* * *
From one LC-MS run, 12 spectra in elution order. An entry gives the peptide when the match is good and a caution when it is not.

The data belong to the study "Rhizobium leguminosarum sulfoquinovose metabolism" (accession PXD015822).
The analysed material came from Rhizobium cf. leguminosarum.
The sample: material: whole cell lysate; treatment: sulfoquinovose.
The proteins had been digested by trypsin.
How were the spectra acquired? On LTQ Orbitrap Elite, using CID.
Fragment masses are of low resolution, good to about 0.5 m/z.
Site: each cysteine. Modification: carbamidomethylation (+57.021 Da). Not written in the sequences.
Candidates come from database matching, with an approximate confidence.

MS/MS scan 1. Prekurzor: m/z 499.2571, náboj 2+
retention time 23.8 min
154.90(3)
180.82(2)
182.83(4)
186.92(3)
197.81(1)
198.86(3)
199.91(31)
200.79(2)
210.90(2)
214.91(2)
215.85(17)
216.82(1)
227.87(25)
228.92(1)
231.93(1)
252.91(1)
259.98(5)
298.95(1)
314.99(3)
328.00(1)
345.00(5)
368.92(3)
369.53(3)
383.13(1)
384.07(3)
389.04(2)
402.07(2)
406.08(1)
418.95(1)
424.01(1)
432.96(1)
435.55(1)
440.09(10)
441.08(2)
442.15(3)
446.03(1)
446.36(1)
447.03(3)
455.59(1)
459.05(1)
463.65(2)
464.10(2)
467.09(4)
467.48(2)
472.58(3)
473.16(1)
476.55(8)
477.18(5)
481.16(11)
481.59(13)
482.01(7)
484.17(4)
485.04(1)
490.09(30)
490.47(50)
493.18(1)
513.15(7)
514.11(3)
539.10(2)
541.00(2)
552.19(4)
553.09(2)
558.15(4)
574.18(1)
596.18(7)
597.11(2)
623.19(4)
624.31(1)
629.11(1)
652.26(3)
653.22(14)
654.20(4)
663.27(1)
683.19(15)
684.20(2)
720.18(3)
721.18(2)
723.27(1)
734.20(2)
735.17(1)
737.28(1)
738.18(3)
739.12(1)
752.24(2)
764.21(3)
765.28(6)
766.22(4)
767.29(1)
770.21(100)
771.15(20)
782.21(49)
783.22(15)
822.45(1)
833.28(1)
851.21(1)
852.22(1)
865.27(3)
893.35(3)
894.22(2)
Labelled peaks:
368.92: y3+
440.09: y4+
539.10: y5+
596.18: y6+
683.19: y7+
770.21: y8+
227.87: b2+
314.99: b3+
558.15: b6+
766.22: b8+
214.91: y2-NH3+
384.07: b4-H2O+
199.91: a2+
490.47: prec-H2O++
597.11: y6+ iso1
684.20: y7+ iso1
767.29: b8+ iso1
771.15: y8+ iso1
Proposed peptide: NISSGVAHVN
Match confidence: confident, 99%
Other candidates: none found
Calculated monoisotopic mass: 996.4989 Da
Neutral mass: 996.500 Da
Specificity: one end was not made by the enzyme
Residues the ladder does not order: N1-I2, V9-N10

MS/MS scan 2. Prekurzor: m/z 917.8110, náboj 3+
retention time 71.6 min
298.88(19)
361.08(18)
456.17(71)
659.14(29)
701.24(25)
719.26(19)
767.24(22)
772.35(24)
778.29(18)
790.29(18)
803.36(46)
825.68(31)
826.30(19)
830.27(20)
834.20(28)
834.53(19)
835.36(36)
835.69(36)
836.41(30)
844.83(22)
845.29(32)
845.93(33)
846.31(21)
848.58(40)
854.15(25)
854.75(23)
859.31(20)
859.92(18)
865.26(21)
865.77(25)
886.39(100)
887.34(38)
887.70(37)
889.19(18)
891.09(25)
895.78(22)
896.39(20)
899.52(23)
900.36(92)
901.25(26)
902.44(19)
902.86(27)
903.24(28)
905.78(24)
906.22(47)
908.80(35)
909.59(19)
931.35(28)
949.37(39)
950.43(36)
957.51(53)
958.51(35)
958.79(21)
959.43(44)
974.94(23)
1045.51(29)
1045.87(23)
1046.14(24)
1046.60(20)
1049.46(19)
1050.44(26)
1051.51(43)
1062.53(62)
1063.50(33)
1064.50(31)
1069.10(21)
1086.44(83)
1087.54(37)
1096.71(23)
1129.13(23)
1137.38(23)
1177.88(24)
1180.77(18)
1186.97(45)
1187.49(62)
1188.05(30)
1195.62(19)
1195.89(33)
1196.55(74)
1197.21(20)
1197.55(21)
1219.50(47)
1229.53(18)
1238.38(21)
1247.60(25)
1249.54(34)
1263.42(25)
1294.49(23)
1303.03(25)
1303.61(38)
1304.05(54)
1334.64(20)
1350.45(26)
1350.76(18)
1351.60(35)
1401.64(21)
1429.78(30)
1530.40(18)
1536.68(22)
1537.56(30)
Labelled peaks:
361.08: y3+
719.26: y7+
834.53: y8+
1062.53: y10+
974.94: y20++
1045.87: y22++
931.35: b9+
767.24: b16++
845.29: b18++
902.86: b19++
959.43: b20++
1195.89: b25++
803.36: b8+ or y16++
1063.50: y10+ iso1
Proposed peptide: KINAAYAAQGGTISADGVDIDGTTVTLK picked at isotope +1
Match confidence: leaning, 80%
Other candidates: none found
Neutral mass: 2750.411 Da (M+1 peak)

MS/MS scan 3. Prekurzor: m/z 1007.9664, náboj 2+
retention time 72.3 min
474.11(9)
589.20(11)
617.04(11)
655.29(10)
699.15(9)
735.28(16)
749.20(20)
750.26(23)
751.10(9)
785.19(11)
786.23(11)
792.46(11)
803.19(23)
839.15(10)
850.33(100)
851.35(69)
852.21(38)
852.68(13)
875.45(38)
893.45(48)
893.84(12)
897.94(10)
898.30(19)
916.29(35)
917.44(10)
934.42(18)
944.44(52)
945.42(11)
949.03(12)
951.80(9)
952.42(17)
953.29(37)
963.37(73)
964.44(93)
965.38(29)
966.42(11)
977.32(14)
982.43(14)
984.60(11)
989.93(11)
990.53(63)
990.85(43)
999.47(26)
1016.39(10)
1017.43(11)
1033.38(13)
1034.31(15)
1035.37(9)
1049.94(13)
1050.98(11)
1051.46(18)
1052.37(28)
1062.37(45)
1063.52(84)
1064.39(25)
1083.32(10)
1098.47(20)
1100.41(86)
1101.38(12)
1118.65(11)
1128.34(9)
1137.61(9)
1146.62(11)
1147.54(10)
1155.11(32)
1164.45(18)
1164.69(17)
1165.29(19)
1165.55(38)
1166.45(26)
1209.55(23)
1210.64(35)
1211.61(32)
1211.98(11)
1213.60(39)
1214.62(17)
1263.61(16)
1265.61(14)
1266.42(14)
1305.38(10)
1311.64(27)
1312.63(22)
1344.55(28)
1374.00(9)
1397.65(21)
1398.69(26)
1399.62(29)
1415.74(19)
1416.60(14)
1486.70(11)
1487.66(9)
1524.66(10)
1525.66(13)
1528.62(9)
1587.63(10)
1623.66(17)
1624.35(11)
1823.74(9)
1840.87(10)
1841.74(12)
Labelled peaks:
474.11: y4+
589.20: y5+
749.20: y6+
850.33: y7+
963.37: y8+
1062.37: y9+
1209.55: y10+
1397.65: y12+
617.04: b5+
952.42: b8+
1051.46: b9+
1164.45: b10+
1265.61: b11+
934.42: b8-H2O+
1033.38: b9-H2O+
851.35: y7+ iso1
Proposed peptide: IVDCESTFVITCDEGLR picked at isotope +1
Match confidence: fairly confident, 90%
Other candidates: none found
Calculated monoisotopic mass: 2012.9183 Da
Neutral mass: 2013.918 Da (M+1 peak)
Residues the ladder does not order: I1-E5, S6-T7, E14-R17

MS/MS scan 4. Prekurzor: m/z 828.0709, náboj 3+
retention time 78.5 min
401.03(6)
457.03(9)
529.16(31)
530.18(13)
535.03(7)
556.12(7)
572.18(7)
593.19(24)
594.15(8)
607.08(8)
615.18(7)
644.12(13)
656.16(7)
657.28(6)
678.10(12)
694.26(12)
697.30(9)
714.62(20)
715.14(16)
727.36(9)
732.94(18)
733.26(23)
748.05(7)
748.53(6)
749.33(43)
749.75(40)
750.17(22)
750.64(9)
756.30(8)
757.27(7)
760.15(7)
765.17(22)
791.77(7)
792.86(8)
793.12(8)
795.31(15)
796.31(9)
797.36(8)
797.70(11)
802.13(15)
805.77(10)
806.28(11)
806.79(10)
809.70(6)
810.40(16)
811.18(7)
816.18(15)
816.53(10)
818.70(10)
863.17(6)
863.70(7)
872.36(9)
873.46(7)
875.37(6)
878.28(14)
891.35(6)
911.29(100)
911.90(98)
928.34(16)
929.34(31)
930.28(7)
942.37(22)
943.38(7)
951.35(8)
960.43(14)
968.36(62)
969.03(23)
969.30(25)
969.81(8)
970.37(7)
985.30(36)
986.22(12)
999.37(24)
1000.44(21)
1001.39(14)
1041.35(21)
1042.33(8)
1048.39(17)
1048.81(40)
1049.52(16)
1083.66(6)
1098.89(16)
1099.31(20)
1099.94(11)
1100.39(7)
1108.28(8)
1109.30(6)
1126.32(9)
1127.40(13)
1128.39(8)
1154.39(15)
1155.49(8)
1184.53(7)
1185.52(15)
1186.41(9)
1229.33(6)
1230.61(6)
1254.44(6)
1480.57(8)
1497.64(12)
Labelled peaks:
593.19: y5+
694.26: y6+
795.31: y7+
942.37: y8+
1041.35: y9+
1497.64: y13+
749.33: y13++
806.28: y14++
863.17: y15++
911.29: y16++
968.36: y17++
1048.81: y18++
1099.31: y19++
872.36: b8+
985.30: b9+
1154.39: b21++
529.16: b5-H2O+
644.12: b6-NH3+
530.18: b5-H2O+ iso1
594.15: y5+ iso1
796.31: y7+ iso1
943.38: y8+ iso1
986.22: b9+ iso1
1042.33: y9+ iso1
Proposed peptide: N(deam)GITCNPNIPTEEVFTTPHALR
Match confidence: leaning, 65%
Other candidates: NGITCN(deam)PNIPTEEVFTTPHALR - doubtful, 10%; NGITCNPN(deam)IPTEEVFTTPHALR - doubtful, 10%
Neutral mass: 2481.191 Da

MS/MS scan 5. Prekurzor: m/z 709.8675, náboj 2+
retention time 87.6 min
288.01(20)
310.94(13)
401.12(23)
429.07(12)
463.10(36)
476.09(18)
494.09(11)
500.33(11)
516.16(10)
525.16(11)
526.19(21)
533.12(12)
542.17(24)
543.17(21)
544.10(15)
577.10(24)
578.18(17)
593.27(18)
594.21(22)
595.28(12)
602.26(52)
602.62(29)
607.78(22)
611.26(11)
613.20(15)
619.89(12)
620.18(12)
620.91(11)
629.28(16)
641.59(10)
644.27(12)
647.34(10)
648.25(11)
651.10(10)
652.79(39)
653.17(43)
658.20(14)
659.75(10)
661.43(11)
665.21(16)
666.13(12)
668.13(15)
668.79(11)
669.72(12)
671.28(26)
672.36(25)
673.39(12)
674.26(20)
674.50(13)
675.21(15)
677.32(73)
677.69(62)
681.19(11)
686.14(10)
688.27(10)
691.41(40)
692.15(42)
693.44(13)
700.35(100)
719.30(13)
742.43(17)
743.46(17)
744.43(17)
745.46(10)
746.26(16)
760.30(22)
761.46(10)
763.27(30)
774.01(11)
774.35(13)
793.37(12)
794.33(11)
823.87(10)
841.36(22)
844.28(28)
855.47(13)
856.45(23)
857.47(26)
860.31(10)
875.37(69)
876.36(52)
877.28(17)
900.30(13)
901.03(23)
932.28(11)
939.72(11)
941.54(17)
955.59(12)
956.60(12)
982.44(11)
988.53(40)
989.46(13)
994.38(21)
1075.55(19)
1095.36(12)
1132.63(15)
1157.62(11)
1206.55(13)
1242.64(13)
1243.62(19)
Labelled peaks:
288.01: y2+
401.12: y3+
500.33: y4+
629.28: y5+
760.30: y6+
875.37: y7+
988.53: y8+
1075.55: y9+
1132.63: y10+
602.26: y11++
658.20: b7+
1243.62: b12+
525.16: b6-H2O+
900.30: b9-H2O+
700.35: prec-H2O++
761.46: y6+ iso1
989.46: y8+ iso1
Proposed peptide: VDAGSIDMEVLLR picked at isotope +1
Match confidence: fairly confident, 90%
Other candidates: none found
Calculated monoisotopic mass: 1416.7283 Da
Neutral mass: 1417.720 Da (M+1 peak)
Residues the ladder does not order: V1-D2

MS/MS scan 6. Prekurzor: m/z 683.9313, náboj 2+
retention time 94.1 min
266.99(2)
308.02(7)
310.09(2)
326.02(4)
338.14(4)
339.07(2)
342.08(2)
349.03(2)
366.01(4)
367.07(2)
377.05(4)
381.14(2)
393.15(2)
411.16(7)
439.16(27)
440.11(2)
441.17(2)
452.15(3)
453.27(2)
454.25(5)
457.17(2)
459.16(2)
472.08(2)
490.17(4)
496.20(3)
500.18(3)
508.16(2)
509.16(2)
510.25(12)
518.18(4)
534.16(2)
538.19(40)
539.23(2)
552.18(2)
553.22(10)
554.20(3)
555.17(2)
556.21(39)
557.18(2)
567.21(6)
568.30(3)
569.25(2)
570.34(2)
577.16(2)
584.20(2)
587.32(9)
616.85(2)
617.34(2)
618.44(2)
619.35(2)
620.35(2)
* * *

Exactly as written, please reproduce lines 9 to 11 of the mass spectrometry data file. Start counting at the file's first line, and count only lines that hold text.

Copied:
Candidates come from database matching, with an approximate confidence.

MS/MS scan 1. Prekurzor: m/z 499.2571, náboj 2+
retention time 23.8 min